Opera in Three Acts

Music and Libretto by Tom Cipullo

Background / Composer’s Note

              Over a decade ago, a chance encounter led me to an obscure 50-year-old article in Life magazine.  The article bore the title A Lifetime Thrown Away by a Mistake and the subtitle Mental Homes Wrongly Hold Thousands Like Mayo Buckner.  In other sources, I learned distressing facts about a neglected episode in American history.  Eugenics, sometimes considered solely the province of totalitarian states, had a significant and tragic past in the United States.  Beginning at the dawn of the 20th century and continuing, remarkably, into the 1970s, thousands of unwanted American children were placed in institutions and held there, often for their entire lives. Using early, flawed versions of IQ tests as well as a perverted view of Darwinian science, officials of many states incarcerated numerous “deficient” children to protect the nation from what was described as “the menace of the feeble-minded.” Mayo Hazeltine Buckner, was committed to such an institution as a child and lived there for sixty years.  At the age of 67, he was given a more modern intelligence test and was determined to have an IQ of 120.


             Mayo, the opera, is not a historical document. I had little information about Mayo and so my notion of him is, no doubt, very different from the real person.  Many of the characters are my invention. Mayo’s love interest, Valeria, did exist however, as did the blind inmate Wesley Vert. And the 1927 Supreme Court decision that allowed compulsory sterilization of the “unfit” was, in fact, written by Oliver Wendell Holmes, Jr.  That decision, Carrie Buck v. John Hendren Bell, Superintendent of the State Colony for Epileptics and the Feeble-Minded, has never been explicitly overturned.



 Act I – Autumn (55 minutes)


            (Prologue) The voices of a young boy and his mother are heard as they travel by overnight train in 1907.  (Scene 1) The lights come up on a city street in mid-America circa 1900.  A pro-Eugenics group has hired indigent men to humiliate themselves in order to demonstrate “the menace of the feeble-minded.”  In the hiring process, the indigent out-negotiate the eugenicists and win a decent wage.  The leader of the eugenicists recites his screed, and the indigent men make plans to spend their money.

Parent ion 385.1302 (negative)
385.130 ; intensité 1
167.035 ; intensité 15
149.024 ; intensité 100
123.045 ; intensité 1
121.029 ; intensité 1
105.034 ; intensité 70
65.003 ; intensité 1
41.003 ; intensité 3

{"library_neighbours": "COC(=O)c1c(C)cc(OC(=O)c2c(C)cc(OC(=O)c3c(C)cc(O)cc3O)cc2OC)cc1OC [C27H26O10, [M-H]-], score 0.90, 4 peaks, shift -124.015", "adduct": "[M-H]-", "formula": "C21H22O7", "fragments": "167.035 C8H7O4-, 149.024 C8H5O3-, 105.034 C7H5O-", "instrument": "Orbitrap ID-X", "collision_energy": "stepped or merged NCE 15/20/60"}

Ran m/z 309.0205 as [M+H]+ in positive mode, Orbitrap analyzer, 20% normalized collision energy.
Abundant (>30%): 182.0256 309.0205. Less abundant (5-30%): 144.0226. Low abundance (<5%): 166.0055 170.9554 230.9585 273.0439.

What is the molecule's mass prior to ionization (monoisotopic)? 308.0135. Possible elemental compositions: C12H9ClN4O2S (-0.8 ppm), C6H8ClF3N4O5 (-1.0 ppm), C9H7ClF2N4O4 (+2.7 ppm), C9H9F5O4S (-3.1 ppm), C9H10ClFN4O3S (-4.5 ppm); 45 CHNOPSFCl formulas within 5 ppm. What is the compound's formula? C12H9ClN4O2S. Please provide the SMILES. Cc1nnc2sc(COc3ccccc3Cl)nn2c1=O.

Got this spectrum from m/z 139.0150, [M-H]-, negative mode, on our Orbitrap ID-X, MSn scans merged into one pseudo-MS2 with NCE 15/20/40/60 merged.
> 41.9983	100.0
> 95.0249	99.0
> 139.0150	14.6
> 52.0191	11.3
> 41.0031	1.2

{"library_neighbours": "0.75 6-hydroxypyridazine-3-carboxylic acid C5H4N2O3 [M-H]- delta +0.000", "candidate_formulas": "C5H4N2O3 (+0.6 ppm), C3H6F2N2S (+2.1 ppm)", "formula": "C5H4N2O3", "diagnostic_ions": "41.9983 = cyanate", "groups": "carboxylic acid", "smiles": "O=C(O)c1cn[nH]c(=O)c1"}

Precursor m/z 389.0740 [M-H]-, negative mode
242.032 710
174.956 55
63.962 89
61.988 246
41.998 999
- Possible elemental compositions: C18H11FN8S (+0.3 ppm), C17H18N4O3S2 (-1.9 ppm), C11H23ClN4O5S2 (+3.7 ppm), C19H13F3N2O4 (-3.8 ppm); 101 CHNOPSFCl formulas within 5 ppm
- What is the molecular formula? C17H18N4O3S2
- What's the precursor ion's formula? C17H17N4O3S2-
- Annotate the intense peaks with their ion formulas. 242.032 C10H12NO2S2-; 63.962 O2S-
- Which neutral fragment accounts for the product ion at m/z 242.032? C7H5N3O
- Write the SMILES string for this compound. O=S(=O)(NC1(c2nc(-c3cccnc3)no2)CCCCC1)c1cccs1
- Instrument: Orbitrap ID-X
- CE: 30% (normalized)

Scene 2 takes place in the Superintendent’s Office at the Iowa Home for Feeble-Minded Children, 1907.

A women’s choir is heard rehearsing for a Sunday church service.  Mrs. Buckner is being interviewed by the Superintendent of the institution as she delivers Mayo. The deputy superintendent, Miss Goodrich, questions Mrs. Buckner about her decision to leave Mayo at the institution.  

            Scene 3 is set in the Boys’ Dormitory at the Iowa Home, twenty years later in 1927.  Mayo, now a man, mentors many of the young inmates, including young, recently-admitted Jimmy and blind Wesley. The orderly, Beckmann, instructs the boys to get ready for bed.  There is a great commotion when Jimmy wets himself during the night. 


To hear Mayo’s first-act aria “If I Were the Smartest Man on Earth,"

performed by baritone Ben Edquist with the students of the Crane School of Music,

please click the link below. 

Conducted by Kirk Severtson, stage direction by Dean Anthony.


Please use this link to view a PDF of Mayo's first-act aria.


 Act II – Valeria (27 minutes)


            Scene 1 takes place that same season in the garden of the Iowa Home.  A young girl, Jo, sings a lullaby to her doll, as the orderly Beckmann recalls the same folk song with different lyrics.  Carolyn and Valeria are assigned to weed the garden but are soon distracted as Valeria confesses that she has fallen in love.  Later that week (Scene 2), in the Chapel at the Iowa Home, the Sunday service concludes and the congregation files out. Valeria and Mayo remain behind and dream of a home together. Miss Goodrich returns and is surprised to find them together.  Later that day, in the Superintendent’s office (Scene 3), The staff is alarmed at the depth of Mayo’s relationship with Valeria.  They interrogate him about his conduct and determine that something must be done.